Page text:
10/21/20 Update: Dorothy Parker’s ashes have been laid to rest in NYC, and the journey is so interesting: https://www.newyorker.com/culture/culture-desk/the-improbable-journey-of-dorothy-parkers-ashes
I became drawn to Dorothy Parker in my late twenties. I held a certain kind of misery at that point in my life, and found a kindred spirit in Parker. In her stories and poems, she had open contempt regarding her many affairs. She entertained the idea of suicide. She did not hide her disdain in general, and although many considered her a humorist, let me boil it down for you: her words could be very unkind. Naturally, all of this makes her even more appealing to me.
She was a poet, a playwright, a writer of short stories and movie scripts. She was fired by Vanity Fair, as her theater reviews proved too harsh for powerful producers of the genre. Her colleagues were men – writers like Robert Benchley and Charles MacArthur. She was one of the original members of the board of editors for The New Yorker.
She was an activist who would eventually be vilified along with many other creative minds during the McCarthy Era. She was on the original Hollywood Blacklist. When she died at the age of 73 in 1967, she left her entire estate to the Dr. Martin Luther King, Jr. Foundation.
Consider the time in which she lived her heyday. She approached her thirties during the time of Prohibition, a time when the populace of this nation rebelled; a time when the written word fed the imagination. She was famous on many fronts simply for having the ability to crack wise, and her constant feed into the cultural lexicon of the day only proved time and time again that this reputation was earned. In the 1920s alone, she published around 300 poems and free verse, releasing the first volume of her poetry in 1926 entitled Enough Rope. This is the work that cemented her talent for dark humor into the minds of the American public.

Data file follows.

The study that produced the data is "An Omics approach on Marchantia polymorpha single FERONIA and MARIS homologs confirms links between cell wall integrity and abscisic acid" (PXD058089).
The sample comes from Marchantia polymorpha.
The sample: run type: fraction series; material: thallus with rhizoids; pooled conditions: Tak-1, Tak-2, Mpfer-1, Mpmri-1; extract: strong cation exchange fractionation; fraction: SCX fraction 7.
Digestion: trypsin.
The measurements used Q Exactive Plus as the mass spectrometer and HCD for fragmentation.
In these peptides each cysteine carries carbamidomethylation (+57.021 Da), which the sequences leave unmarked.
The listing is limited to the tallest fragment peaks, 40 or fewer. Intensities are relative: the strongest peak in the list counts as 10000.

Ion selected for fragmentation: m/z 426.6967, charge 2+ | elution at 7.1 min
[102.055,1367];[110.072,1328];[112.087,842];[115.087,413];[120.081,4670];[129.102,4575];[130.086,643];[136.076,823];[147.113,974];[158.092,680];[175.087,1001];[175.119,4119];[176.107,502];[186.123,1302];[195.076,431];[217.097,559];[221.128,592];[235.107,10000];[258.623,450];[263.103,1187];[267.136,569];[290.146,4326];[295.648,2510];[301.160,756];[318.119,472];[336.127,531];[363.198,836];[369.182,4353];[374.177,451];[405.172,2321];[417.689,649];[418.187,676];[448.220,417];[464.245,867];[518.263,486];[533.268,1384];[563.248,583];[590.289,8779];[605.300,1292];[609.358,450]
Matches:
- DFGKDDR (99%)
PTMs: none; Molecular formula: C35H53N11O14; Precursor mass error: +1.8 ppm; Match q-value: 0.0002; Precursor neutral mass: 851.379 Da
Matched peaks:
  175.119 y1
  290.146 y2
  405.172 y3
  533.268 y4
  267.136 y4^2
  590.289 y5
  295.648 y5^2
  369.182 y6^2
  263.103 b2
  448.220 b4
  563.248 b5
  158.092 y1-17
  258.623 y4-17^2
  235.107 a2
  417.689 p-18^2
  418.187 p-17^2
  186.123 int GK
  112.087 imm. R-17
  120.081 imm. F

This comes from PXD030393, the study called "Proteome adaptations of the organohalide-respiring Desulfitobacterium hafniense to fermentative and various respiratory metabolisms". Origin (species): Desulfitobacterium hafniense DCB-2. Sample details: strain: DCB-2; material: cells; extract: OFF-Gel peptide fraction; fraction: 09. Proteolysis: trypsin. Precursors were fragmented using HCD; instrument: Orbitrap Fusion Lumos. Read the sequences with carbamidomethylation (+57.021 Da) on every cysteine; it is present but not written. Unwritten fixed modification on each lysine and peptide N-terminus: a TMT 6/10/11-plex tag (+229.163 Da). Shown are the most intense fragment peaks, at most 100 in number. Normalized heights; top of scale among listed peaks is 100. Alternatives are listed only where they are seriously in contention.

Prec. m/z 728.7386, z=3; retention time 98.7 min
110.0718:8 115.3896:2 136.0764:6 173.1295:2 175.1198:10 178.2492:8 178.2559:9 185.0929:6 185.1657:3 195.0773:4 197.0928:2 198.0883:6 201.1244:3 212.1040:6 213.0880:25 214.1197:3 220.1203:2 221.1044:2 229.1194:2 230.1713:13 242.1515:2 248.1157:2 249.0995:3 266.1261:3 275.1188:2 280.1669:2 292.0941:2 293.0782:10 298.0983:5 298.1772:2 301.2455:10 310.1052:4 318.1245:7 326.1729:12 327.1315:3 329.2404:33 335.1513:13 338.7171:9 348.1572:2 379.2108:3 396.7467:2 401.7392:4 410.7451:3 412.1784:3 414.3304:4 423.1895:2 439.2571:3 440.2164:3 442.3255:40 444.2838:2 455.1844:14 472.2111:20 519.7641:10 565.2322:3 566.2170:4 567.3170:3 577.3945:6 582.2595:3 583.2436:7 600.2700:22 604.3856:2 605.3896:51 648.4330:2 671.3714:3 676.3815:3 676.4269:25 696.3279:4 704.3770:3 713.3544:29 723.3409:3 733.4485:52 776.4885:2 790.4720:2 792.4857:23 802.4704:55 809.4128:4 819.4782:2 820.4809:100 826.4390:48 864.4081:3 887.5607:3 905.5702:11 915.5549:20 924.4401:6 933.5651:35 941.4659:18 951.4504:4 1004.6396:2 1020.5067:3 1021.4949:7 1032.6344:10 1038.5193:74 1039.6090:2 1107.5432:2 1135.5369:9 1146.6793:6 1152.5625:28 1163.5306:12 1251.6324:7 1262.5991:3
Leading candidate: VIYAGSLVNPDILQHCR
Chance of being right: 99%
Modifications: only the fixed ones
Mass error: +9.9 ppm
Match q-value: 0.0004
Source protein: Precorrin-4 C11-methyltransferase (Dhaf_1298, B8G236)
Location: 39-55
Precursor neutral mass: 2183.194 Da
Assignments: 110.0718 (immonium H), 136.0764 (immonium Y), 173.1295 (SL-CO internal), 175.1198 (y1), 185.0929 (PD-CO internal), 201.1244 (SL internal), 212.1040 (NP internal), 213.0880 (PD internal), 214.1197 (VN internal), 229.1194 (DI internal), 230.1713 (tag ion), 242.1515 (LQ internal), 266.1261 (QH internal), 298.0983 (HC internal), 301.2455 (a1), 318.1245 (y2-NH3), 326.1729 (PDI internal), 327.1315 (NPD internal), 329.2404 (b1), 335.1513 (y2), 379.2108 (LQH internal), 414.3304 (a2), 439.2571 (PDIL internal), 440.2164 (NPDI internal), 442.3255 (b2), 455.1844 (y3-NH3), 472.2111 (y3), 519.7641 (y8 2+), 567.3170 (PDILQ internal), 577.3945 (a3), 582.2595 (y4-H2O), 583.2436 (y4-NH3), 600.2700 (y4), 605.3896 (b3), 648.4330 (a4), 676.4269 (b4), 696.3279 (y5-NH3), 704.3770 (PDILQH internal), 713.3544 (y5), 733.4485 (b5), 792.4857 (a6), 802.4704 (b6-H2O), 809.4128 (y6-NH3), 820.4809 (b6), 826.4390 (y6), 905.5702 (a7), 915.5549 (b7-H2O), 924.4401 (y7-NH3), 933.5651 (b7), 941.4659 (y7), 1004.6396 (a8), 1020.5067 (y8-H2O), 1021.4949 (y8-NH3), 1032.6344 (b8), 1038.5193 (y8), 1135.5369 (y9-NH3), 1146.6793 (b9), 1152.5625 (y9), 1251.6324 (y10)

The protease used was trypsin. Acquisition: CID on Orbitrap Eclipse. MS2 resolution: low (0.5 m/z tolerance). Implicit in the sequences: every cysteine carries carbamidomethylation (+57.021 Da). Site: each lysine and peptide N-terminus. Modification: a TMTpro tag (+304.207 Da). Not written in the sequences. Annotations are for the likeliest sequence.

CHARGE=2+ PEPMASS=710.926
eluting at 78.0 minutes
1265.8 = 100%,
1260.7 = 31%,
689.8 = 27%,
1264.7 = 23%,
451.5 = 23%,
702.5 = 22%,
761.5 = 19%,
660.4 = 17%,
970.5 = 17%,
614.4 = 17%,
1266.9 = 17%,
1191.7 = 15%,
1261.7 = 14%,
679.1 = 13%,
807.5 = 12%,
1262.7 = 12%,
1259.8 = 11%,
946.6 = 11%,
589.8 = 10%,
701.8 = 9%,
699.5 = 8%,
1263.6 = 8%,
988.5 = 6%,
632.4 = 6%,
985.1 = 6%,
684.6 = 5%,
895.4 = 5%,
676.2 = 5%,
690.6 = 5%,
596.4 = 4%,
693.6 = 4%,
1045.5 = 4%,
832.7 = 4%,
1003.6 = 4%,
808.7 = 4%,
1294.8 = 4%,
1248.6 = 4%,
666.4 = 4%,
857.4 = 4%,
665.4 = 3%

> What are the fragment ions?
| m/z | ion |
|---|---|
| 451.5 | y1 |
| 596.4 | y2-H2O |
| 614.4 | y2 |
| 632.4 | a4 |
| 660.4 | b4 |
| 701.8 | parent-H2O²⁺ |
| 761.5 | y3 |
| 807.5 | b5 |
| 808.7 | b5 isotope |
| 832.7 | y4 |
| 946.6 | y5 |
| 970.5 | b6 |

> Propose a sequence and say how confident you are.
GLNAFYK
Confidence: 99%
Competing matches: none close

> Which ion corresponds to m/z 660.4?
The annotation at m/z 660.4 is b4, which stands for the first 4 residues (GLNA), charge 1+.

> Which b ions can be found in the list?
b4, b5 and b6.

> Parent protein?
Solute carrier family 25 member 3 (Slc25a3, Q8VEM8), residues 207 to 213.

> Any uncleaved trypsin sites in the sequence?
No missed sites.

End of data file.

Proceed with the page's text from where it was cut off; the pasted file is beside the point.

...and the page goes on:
I love Dorothy Parker for her acid wit and brutal honesty; I love her for not taking shit from anyone. Her words are somehow relatable to me, even in their perceived harshness. I read her stuff when I need to remember my own misery, and then, laugh about it.
(To read Dorothy Parker’s 1967 obituary from the New York Times, an excellent explanation of her character and writing, click here.)
Quotes by Dorothy Parker
You can’t teach an old dogma new tricks.
The cure for boredom is curiosity. There is no cure for curiosity.
The best way to keep children home is to make the home atmosphere pleasant – and let the air out of the tires.
It serves me right for keeping all my eggs in one bastard. (On recalling an unwanted pregnancy)
All I need is room enough to lay a hat and a few friends.
You can lead a horticulture, but you can’t make her think.
I’d rather have a bottle in front of me, than a frontal lobotomy. (Unfortunately, Parker’s abuse of alcohol in her later years deeply isolated her.)
Quotes from Parker’s Critical Writing
This is not a novel to be tossed aside lightly. It should be thrown with great force. (A review of Benito Mussolini’s The Cardinal’s Mistress)
She runs the gamut of emotions from A to B. (This comes from a review of a performance by Katherine Hepburn in a stage play – at the time Hepburn was referred to by many as “box office poison”.)
Razors pain you; Rivers are damp;
Acids stain you; And drugs cause cramp.
Guns aren’t lawful; Nooses give;
Gas smells awful; You might as well live.
My land is bare of chattering folk;
the clouds are low along the ridges,
and sweet’s the air with curly smoke
from all my burning bridges.